Brookfield’s Ric Clark: ‘Once in a Century’ Chance on West Side

Can you talk about the process?

The truth is, at the moment, we don’t really know where we are. Obviously, Merrill Lynch has a new chief executive officer who starts here in a couple of weeks—I imagine this is one of his top priorities, to figure out what the long-term space plan is for the company.

And a tougher market could be working in your favor potentially, given that moving to midtown would be the costliest option?

We were confident all along that we had by far the most economical alternatives for Merrill, and that scenario hasn’t changed. If anything, it’s gotten better, but sometimes businesses make decisions not purely based on economics.

Should Merrill leave, it’s going to be a very large chunk of space to fill, right next to four mostly empty towers across the street at the World Trade Center site. How are you approaching that?

There’s obviously been a lot of press over the last several months about what Merrill might or might not do, with the speculation leaning on the Merrill-moving-to-midtown side. I can tell you that the phone actually was ringing a lot, [from] those that are in different industries than Merrill, but also ones that are in the same industry—they were inquiring about whether they could move from midtown to downtown and effectively cut in half their occupancy costs. I like our prospects.

Still, it’s a challenge, is it not?

It’s somewhat of a challenge. Again, I like our cards—we’re happy to own the World Financial Center.

Larry Silverstein—do you think he’d have a tougher time filling his towers than you would filling Merrill’s space?

I guess I would say, if I was given the choice of owning our real estate than the real estate across the street, I’d own our real estate.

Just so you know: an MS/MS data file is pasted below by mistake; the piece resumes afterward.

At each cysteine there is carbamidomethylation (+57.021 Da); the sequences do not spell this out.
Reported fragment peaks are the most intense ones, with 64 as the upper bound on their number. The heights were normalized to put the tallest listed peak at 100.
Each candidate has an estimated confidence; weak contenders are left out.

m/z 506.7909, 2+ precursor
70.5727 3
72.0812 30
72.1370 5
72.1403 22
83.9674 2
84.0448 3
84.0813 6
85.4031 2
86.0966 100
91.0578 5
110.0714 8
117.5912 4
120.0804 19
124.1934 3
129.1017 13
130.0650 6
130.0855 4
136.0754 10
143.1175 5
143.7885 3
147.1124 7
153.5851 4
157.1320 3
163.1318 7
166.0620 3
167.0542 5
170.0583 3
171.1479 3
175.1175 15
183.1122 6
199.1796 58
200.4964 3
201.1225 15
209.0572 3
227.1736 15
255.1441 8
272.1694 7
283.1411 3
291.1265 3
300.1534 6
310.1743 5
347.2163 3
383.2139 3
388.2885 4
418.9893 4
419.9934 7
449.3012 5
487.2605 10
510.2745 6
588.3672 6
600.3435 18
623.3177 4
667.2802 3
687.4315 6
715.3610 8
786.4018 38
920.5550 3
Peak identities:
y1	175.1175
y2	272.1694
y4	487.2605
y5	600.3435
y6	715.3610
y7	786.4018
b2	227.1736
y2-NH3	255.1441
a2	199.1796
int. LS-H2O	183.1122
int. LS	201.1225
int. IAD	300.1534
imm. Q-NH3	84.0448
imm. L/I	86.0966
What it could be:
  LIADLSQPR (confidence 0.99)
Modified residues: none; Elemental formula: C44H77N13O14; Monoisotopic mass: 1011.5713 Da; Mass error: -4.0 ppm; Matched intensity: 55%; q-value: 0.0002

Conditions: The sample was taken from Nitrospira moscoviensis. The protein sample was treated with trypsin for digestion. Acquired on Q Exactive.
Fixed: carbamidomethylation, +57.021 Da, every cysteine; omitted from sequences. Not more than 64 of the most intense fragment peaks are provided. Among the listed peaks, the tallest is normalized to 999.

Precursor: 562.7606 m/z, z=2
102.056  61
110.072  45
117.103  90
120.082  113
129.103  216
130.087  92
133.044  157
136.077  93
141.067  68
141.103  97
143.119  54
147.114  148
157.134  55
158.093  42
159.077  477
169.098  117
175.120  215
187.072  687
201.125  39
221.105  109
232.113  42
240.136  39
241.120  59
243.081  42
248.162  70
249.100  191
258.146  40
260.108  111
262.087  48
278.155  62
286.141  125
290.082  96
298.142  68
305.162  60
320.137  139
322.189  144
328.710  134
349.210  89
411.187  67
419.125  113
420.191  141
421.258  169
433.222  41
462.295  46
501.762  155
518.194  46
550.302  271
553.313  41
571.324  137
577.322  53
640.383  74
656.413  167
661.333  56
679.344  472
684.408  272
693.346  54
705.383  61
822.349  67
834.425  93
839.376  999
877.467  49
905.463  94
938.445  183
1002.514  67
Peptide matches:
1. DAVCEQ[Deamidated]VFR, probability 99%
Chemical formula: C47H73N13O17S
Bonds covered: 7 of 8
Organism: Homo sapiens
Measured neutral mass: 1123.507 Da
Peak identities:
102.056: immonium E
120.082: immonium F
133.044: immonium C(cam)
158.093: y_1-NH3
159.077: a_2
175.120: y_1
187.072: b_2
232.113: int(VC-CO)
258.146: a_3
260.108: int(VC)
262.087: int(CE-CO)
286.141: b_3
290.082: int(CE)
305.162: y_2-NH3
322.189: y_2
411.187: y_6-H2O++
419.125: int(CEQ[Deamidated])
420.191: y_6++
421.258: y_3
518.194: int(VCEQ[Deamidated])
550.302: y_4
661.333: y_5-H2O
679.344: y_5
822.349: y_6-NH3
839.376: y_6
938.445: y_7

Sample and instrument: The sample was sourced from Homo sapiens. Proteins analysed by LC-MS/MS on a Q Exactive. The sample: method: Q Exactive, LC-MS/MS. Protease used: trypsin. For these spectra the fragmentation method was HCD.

What’s the status of your plans to develop a large site on Ninth Avenue just west of Penn Station?

We’re just working through the details on a couple of different alternatives. The site at the moment looks most likely like it will be a two-building office complex, roughly five million rentable square feet, with a grand covered public space in between the two buildings. A variation on that scheme is, we might include a hotel/residential building on the southwest portion of the site.

Would you build the commercial on spec, or would you want an anchor tenant?

The current thinking—the smallest building on the property is about 1.8 million square feet. That’s a very sizable building to do on spec, so most likely we would look to land an office tenant.

In early 2001, you put in a bid for the World Trade Center tower
s, losing out to Larry Silverstein. How would things be different today had you won that?

Thank God I don’t have to think about that.

Brookfield’s Ric Clark: ‘Once in a Century’ Chance on West Side